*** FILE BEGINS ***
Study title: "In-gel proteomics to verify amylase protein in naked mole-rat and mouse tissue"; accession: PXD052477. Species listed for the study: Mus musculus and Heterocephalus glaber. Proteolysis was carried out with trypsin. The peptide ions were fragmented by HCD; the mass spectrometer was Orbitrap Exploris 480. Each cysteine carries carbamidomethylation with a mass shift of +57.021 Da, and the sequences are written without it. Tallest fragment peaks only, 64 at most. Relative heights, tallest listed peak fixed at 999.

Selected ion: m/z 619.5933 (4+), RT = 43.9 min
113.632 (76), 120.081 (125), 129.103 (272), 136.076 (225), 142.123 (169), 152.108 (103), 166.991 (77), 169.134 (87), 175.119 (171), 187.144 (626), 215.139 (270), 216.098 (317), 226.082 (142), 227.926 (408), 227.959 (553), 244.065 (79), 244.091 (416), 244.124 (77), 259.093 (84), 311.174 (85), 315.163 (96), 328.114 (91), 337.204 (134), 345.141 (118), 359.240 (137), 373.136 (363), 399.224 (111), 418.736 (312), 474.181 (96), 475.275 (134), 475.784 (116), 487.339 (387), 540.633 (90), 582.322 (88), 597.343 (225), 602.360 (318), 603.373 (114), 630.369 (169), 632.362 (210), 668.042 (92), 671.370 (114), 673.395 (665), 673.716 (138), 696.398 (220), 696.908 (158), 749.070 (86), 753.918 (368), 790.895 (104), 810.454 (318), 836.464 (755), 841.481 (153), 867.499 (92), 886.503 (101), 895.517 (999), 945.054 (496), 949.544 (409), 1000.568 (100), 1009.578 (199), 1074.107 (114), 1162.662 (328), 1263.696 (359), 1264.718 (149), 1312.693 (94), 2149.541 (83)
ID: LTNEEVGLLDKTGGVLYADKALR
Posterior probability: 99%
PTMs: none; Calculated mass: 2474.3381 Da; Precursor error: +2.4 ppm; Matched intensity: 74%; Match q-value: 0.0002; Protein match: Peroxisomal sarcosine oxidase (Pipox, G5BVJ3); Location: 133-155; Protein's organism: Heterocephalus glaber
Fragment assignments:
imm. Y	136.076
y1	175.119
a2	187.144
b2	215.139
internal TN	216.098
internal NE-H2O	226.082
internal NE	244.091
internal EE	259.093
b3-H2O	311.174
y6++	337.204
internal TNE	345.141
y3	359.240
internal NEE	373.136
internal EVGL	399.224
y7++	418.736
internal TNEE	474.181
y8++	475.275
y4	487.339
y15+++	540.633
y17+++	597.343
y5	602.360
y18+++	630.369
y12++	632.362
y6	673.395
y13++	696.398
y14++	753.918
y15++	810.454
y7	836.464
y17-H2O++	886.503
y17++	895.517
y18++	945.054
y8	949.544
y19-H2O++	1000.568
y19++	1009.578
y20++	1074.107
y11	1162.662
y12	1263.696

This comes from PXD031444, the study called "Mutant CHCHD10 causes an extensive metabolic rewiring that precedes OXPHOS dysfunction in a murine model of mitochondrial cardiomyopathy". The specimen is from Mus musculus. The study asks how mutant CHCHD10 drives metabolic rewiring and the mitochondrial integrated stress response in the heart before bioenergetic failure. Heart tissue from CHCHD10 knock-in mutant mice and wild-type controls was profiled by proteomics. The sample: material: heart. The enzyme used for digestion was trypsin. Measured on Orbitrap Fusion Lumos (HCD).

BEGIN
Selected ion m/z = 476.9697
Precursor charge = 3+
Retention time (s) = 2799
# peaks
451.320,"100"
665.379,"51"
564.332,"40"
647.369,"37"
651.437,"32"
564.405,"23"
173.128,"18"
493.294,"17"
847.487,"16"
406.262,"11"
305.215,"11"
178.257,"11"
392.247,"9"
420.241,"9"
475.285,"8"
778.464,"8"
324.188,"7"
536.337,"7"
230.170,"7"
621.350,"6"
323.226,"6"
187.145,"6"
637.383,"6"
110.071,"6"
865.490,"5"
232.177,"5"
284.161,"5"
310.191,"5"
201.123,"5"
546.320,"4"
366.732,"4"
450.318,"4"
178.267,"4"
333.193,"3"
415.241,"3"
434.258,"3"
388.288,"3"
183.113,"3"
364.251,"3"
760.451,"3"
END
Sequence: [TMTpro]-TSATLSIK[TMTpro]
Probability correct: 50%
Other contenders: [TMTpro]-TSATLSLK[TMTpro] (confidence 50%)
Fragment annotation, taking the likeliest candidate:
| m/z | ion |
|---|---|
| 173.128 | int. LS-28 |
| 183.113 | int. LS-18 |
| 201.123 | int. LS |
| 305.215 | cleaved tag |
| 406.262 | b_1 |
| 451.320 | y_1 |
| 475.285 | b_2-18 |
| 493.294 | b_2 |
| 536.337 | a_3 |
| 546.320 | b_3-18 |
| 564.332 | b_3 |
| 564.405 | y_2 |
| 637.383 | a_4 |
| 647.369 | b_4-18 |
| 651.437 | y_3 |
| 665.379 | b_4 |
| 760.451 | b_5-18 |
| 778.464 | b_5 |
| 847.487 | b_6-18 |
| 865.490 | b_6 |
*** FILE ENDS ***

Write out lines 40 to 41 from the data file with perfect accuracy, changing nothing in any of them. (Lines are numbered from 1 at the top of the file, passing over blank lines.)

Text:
y19-H2O++	1000.568
y19++	1009.578